Today, when Methodism is largely absent from Ontario, it is easy to forget how important, even dominant, it was in the settlement period. A familiar denomination to Loyalists, Methodist preachers worked hard to reach out to isolated communities. The history of Methodism reflects Ontario’s history. John Carroll spoke to and recorded the stories of those “saddlebag preachers” in several books.
But my favourite book, by far, is the wonderful My Boy Life: Presented in a Succession of True Stories. Covering his family’s early life in New Brunswick, the arduous journey to Upper Canada, life during the War of 1812, the detail is richest after the Carrolls’ arrival in York. Every Toronto historian should read it!
Lucky for us, My Boy Life, and virtually all John Carroll’s books are available through archive.org, making them easily and quite reliably searchable. A list follows this article.
In 1882, in the opening chapter of My Boy Life, John Saltkill Carroll writes about his name: “My [twin] brother did not live long enough to assert his middle name; and I threw Saltkill away, and kept to John alone, when I came to choose for myself.”
Reverend Carroll died on December 13, 1884, at his home near Woodgreen Methodist Church. He was survived by his widow Beulah Adams, daughter Mary Elizabeth, wife of William Hugh McClive, barrister, of St. Catharines, and son John Adams Carroll, MD, of Toronto.
The portrait of this remarkable historian is now with the City of Toronto Museums Services, while they decide whether to accept the painting as a donation.
BOOKS BY JOHN SALTKILL CARROLL
Case and His Cotemporaries, Or, The Canadian Itinerants’ Memorial: constituting a biographical history of Methodism in Canada, from its introduction into the province, till the death of the Rev. Wm. Case in 1855. Toronto: Wesleyan Printing Establishment, 1867–1877. Five volumes.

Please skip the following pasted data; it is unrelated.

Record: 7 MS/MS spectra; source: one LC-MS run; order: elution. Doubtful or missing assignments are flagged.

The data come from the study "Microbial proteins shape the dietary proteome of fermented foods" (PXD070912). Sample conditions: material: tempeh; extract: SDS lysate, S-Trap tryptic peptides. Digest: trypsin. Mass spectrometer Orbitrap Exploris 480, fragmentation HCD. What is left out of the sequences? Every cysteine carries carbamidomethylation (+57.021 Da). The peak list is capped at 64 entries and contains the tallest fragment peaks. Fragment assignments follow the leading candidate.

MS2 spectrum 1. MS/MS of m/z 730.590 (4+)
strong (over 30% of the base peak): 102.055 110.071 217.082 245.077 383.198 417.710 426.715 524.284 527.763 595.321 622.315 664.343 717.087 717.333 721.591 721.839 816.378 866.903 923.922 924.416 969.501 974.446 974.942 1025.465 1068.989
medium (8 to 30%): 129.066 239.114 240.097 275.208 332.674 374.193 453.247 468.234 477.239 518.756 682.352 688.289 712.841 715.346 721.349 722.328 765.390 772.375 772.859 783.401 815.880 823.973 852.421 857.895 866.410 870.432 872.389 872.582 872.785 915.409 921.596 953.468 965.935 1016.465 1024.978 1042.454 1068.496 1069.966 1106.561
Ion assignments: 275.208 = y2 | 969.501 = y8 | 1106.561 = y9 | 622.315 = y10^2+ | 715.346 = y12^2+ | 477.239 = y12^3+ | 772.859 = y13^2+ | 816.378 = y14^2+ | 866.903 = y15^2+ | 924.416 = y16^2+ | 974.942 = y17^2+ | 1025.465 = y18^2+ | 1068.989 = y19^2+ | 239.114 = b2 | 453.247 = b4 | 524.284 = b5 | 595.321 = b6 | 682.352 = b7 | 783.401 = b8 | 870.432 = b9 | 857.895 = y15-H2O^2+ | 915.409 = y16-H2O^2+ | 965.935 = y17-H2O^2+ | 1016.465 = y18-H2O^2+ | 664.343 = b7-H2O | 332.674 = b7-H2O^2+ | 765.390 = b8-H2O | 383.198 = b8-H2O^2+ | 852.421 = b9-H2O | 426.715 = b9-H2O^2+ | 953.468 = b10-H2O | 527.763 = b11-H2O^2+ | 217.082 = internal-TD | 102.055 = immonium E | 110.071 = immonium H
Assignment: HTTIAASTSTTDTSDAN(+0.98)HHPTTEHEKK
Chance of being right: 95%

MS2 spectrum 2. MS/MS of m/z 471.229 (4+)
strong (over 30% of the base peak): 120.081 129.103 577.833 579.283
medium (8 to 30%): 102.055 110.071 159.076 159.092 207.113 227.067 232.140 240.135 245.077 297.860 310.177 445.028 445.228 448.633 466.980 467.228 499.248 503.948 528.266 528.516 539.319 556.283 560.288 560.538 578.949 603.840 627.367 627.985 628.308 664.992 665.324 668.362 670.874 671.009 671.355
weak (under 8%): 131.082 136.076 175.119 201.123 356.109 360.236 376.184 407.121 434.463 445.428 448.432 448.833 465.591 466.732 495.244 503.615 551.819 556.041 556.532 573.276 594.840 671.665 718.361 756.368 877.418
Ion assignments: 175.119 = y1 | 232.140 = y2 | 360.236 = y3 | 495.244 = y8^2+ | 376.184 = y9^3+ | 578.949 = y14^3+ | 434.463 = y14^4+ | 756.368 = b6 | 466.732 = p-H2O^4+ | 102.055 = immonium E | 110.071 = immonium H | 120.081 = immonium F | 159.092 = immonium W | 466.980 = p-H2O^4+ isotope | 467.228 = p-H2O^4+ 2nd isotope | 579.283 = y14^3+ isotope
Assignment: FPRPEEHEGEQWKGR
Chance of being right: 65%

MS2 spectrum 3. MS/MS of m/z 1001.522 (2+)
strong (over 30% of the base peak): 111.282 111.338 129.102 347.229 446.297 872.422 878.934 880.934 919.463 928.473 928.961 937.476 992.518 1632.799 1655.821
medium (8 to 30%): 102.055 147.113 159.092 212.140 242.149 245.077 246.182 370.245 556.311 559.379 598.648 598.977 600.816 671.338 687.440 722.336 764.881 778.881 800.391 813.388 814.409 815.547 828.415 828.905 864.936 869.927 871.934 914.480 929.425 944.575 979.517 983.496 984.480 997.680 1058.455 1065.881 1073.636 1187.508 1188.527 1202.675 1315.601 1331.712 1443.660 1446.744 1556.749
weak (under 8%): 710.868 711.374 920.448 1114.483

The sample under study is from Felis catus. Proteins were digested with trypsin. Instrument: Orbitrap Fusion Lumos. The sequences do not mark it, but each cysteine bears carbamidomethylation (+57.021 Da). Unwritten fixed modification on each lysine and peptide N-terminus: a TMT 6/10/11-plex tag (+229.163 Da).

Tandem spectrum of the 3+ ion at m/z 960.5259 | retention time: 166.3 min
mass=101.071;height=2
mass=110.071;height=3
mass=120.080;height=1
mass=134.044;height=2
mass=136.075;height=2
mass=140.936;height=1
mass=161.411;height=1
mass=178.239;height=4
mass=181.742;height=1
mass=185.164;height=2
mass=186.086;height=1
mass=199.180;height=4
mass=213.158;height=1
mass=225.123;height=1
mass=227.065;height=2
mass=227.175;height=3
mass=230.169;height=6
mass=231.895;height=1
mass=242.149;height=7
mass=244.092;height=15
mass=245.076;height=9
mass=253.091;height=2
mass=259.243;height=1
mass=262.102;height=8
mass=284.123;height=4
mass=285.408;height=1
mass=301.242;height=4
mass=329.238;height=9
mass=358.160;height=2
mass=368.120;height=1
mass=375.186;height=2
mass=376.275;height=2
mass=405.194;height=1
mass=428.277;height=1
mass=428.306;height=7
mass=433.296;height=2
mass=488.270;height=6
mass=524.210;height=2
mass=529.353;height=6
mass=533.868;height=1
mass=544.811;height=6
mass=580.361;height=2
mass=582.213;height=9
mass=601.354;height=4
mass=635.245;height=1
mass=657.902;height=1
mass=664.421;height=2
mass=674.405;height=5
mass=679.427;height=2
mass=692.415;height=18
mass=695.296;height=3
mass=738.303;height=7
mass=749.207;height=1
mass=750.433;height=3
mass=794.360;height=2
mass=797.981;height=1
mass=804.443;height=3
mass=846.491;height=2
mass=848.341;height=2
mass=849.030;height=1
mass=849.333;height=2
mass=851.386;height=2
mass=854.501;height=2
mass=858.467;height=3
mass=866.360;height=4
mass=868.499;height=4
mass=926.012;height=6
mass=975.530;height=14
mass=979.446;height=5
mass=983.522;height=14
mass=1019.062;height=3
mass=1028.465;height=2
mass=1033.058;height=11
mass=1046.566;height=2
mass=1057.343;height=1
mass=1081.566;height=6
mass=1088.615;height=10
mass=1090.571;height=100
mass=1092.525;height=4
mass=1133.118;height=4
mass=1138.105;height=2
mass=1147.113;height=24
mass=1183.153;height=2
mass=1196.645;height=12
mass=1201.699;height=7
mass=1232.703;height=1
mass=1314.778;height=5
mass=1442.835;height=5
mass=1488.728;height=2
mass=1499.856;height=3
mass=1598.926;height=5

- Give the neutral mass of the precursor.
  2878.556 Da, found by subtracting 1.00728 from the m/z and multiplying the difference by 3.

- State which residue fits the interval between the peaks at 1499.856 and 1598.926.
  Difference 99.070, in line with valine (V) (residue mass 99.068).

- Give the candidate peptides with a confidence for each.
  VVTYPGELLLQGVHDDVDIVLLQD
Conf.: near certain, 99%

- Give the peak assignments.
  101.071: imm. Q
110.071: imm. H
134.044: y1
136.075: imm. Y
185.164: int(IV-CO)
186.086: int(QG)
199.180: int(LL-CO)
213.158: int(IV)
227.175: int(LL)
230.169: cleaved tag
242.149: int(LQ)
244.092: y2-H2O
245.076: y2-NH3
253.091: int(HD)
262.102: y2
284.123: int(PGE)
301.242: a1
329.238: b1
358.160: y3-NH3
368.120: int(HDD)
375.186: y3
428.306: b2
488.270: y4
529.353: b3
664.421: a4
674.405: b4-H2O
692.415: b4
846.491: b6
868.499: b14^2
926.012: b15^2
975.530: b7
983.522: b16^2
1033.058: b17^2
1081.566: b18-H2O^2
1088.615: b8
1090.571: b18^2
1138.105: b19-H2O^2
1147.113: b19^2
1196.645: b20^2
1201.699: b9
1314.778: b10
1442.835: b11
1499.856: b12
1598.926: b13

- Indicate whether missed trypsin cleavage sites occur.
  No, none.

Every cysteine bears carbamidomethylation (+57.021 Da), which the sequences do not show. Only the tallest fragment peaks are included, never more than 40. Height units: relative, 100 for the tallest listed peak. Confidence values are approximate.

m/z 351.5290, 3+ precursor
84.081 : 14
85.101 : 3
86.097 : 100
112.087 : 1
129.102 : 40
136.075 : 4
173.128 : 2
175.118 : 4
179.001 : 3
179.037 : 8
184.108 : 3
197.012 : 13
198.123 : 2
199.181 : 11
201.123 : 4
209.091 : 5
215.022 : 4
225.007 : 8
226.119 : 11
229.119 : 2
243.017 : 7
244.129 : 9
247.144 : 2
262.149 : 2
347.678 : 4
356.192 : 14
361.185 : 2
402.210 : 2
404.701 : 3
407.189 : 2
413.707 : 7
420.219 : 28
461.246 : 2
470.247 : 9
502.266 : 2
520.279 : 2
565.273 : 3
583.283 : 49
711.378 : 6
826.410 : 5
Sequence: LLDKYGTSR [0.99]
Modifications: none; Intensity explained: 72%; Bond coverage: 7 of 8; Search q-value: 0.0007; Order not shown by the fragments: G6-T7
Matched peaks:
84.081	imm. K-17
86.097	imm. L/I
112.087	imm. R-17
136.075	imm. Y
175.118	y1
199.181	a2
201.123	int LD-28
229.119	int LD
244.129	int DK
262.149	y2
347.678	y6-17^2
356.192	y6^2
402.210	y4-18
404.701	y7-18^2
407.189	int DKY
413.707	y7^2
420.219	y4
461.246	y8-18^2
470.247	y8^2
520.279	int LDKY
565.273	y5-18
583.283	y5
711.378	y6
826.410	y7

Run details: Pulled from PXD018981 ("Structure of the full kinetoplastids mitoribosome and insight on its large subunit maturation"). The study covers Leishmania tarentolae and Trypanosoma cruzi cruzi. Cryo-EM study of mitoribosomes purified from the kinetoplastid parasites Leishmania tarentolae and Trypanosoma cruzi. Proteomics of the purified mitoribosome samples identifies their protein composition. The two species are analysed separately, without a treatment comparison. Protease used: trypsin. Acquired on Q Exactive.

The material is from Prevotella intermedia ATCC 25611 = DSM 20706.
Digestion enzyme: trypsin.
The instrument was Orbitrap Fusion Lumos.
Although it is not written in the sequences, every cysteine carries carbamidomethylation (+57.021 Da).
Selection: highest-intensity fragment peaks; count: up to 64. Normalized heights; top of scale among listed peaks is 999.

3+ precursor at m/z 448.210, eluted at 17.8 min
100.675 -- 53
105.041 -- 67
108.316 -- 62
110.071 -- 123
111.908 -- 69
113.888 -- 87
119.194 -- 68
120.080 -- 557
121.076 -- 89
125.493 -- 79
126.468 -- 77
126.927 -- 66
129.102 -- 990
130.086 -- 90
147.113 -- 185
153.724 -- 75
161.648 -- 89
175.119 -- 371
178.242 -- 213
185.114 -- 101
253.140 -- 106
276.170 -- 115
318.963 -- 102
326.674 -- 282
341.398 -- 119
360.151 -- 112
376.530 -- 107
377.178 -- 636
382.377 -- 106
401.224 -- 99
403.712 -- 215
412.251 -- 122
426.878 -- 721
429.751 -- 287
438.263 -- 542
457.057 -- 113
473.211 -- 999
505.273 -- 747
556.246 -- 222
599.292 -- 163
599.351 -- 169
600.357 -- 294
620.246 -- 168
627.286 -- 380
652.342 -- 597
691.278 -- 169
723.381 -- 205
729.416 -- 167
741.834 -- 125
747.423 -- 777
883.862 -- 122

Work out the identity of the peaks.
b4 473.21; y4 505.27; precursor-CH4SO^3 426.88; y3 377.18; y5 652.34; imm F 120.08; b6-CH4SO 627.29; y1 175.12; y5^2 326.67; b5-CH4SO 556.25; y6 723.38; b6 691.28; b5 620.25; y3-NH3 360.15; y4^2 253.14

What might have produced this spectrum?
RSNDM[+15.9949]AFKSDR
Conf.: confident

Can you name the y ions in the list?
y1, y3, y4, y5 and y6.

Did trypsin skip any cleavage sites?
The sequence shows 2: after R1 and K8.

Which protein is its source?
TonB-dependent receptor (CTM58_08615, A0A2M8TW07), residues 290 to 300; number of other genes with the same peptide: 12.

Vol 1: [https://archive.org/details/cihm_05316]
Vol 2: [https://archive.org/details/casehiscontempor02carr]
Vol 3: [https://archive.org/details/casehiscotempora03carruoft]
Vol 4: [https://archive.org/details/cihm_05319]
Vol 5: [https://archive.org/details/03134132.emory.edu]
“Father Corson,” Or, The Old Style Canadian Itinerant: Embracing the Life and Gospel Labours of the Rev. Robert Corson, Fifty-six years a minister in connection with the central Methodism of Upper Canada. Toronto: Methodist Book Room, 1879. [https://archive.org/details/fathercorsonorol00carr]
My Boy Life: Presented in a Succession of True Stories. Toronto: William Briggs, 1882. [https://archive.org/details/cihm_00485]
A needed exposition, or, The claims and allegations of the Canada episcopals calmly considered. Toronto: Methodist Book Room, 1877 [https://archive.org/details/cihm_24163]
The “Exposition” expounded, defended, and supplemented. Toronto: Methodist Book and Publishing House, 1881 [https://archive.org/details/expositionexpoun00carruoft]
The school of the prophets; or, Father McRorey’s class, and Squire Firstman’s kitchen fire : a fiction founded on facts. Toronto: Burrage and Magurn, 1876. [https://archive.org/details/cihm_00489]
The Stripling Preacher, or a sketch of the life and character, with the theological remains of the Rev. Alexander S. Byrne. Toronto: Anson Green, 1852 [https://archive.org/details/cihm_48062]
Thoughts and conclusions of a man of years concerning churches and church connection. Toronto: William Briggs, 1879. [https://archive.org/details/cihm_00491]
The Besiegers’ Prayer or a Christian Nation’s Appeal to the God of battles. Toronto: Christian Guardian Office, 1855. [sermon at the time of the Crimean War] [https://archive.org/details/besiegersprayero00carr]
Past and present; or, A description of persons and events connected with Canadian Methodism for the last forty years. Toronto: Alfred Dredge, 1860. [https://archive.org/details/adescription00carruoft]
Reasons for Wesleyan belief and practice, relative to water baptism: expressed in plain words and arranged in a summary manner. Peterborough: R. White, 1862. [https://archive.org/details/cihm_55460]
A Humble Overture for Methodist Unification in the Dominion of Canada. Toronto: Burrage and Magurn, 1876. [Bound with The school of the prophets. https://archive.org/details/cihm_00489]